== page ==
With so many low-carb mixers and sugar substitutes available these days, it’s easier than ever to enjoy your favorite cocktails at home without sabotaging your diet.
With so many options available, how can one possibly choose?
A few points to consider:
- Allulose-based sweeteners are easy to use, as they replace sugar on a 1:1 basis in recipes.
- Erythritol comes in granular, brown and confectioners sugar formularies. However, it can be difficult to reconstitute at colder temperatures and has a tendency to "clump" in crystalized form.
- While agave syrup has a low glycemic index and is sweeter than cane sugar, it contains 4.7 grams of carbohydrates per teaspoon. So if you're using a lot of it, the health benefits are minimal.
One last point, and this is purely anecdotal... having taken care of many diabetic patients in my nursing career, some sugar-free foods (like sugar-free candy) come with the unpleasant side effect of diarrhea. Moderation is key!
All that being said, my simple recipe tastes exactly like regular simple syrup when used in basic cocktails. It is easy to make and use. It is light but flavorful.
Most important, it has zero grams of carbohydrates.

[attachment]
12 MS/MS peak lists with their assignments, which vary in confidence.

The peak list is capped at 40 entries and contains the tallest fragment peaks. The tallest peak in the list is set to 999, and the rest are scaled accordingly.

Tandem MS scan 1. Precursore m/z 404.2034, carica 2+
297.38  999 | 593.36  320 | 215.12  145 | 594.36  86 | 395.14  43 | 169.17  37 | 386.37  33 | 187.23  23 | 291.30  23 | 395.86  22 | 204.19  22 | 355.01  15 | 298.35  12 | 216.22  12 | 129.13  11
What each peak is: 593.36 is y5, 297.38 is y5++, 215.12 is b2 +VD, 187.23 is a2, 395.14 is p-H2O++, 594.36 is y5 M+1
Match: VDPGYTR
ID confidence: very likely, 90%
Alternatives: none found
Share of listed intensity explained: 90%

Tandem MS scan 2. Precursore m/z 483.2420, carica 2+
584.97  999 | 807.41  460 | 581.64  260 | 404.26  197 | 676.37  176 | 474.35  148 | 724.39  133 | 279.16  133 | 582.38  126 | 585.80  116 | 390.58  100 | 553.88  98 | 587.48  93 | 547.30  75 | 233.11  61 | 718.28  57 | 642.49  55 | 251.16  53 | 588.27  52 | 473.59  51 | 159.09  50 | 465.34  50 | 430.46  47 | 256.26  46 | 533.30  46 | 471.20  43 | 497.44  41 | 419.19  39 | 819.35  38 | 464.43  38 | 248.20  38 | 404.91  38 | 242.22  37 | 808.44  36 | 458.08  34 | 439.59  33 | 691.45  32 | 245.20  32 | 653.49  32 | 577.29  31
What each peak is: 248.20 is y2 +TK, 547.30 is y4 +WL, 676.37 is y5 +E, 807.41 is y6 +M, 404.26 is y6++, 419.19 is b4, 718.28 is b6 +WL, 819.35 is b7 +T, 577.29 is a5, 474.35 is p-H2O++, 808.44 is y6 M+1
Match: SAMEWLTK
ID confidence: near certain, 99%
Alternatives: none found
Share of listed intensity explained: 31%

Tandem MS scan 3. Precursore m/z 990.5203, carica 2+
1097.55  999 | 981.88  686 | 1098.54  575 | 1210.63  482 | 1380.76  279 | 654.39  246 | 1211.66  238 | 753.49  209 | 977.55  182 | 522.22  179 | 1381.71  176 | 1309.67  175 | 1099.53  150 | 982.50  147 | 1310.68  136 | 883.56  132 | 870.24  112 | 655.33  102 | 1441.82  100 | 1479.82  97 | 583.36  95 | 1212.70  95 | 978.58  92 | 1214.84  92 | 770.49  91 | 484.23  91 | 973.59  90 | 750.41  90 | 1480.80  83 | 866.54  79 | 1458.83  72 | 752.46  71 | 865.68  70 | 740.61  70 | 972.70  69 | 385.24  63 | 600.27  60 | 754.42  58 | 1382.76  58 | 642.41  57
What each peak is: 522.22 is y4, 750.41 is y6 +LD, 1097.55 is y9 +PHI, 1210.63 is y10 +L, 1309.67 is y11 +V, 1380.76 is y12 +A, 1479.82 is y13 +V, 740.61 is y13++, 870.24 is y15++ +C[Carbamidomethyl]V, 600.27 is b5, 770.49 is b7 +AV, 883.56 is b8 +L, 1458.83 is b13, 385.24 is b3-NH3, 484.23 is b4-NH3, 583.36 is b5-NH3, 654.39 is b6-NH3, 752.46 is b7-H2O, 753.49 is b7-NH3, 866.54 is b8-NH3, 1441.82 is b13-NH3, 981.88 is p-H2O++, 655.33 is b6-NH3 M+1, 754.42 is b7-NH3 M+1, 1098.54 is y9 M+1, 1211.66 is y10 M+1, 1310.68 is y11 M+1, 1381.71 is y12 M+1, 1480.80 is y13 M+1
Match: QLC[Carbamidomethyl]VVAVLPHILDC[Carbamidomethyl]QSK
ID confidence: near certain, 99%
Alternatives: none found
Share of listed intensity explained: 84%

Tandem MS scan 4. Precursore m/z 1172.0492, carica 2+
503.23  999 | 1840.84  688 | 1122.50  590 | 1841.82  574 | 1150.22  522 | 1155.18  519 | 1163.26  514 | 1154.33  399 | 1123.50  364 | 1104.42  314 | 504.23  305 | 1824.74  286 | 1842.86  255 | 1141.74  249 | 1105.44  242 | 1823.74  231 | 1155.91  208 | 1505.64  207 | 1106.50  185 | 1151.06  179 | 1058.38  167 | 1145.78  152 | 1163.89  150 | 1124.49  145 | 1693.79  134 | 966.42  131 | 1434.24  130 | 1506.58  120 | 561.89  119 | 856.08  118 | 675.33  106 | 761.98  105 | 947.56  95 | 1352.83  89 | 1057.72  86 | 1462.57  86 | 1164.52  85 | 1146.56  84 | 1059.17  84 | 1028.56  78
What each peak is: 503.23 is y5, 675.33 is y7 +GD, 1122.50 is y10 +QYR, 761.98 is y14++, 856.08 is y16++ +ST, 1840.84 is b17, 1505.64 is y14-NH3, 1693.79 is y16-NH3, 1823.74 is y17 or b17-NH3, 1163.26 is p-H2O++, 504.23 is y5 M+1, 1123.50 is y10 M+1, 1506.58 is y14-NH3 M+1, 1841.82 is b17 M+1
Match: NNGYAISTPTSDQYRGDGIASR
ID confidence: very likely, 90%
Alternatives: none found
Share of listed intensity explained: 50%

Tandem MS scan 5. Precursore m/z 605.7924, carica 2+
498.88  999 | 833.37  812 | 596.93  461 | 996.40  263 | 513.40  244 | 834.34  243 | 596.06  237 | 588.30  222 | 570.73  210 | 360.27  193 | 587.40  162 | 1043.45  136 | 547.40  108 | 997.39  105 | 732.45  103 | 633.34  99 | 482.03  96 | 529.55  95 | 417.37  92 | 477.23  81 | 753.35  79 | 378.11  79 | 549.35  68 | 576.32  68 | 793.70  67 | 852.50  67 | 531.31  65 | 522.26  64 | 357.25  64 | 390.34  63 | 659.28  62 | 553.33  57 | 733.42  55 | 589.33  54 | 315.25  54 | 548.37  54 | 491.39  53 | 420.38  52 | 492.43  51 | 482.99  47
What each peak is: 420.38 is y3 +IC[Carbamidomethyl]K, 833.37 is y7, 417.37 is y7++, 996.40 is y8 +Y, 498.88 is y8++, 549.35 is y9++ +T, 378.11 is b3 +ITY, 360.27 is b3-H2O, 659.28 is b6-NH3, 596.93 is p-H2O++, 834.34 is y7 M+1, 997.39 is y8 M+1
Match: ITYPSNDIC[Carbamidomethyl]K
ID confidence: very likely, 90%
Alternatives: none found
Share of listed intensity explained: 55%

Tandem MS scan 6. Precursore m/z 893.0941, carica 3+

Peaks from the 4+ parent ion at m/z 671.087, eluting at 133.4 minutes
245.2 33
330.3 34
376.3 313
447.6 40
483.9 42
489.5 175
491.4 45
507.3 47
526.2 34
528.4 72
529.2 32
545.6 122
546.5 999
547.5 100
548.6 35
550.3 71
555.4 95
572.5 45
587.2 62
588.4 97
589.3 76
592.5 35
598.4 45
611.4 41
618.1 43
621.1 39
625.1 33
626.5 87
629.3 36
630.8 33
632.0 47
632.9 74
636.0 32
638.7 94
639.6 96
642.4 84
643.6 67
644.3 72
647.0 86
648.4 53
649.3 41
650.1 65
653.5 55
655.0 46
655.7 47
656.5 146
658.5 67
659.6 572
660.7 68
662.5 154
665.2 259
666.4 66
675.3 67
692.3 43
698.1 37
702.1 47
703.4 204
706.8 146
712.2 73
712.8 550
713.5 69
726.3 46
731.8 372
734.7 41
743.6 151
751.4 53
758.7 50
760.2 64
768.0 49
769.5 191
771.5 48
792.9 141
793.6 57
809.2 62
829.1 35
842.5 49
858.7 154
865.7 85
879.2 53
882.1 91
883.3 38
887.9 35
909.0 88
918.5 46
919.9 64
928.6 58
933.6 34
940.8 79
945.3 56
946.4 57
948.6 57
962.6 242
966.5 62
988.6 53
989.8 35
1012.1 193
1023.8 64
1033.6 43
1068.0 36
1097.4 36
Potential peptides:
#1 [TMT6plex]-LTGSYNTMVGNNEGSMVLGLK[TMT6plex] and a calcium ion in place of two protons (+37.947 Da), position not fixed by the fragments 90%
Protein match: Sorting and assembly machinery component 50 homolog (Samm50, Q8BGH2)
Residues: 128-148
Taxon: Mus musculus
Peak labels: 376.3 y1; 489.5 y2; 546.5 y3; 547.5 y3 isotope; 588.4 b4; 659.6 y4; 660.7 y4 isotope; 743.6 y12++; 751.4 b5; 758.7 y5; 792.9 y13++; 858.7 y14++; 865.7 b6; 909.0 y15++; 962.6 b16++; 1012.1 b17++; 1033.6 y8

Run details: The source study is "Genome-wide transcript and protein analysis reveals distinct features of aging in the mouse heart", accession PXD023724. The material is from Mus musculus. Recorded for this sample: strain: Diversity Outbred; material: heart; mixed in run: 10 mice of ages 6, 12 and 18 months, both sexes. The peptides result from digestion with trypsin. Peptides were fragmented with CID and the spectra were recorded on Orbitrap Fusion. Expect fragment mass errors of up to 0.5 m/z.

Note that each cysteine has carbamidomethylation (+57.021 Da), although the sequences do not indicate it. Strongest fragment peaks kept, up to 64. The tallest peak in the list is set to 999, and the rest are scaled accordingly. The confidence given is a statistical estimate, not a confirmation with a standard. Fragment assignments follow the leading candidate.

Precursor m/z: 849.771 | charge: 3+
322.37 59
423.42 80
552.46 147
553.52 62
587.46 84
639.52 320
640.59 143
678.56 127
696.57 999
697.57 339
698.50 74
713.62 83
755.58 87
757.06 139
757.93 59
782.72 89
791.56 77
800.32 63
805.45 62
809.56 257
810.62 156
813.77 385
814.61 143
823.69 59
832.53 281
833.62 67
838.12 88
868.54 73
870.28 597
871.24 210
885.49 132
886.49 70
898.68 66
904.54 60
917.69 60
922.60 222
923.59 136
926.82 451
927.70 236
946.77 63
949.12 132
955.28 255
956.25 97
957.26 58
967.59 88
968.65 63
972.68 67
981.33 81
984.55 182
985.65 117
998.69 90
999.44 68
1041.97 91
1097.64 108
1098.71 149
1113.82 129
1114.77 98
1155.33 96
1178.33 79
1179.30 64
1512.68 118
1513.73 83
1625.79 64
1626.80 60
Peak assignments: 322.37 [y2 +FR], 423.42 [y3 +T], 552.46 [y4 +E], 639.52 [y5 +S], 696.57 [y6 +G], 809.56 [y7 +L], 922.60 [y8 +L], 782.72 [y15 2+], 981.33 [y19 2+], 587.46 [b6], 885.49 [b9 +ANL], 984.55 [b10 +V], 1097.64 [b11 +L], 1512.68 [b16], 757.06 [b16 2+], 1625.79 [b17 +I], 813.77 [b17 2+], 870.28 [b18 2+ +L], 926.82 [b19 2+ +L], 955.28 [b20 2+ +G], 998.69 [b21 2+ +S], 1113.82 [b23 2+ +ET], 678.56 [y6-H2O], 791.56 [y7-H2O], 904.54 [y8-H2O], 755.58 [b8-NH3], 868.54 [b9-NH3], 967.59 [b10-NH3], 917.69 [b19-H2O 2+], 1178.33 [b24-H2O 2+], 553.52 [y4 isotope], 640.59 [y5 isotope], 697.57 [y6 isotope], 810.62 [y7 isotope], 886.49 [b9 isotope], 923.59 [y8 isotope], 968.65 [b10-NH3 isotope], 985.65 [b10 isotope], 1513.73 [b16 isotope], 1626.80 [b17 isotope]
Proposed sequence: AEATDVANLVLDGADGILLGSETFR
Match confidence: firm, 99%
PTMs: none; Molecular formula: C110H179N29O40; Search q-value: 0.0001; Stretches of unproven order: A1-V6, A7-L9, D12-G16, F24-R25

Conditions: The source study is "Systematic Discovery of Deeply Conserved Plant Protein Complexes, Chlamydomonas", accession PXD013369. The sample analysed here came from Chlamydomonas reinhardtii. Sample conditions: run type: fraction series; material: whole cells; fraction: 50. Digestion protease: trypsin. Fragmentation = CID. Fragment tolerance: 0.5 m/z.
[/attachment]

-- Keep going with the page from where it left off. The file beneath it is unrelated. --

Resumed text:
- 1/2 cup Allulose-sweetening powder
- a little more than 1/2 cup of water
- Add water and sweetening powder to a saucepan.
- As you heat your water to boiling, continually stir to make sure the crystals are dissolved.
- Remove from heat once your solution is clear.
- Using a funnel, pour your syrup into a close-cap bottle and keep in the fridge.
For a fun variation on this syrup, add two sticks of cinnamon or ginger to your saucepan. Let the ingredients steep for one hour, then strain. Pour into your close-cap bottle.
For more low-carb cocktail substitutes, here's a visual guide to keeping your cocktails low in added sugar.
Want more keto options? Check out the following:
- Calming Keto Lavender French 75
- Keto Paloma: Fall in Love with This Low Carb Tequila Drink
- Simply Delicious Low Carb Coffee Liqueur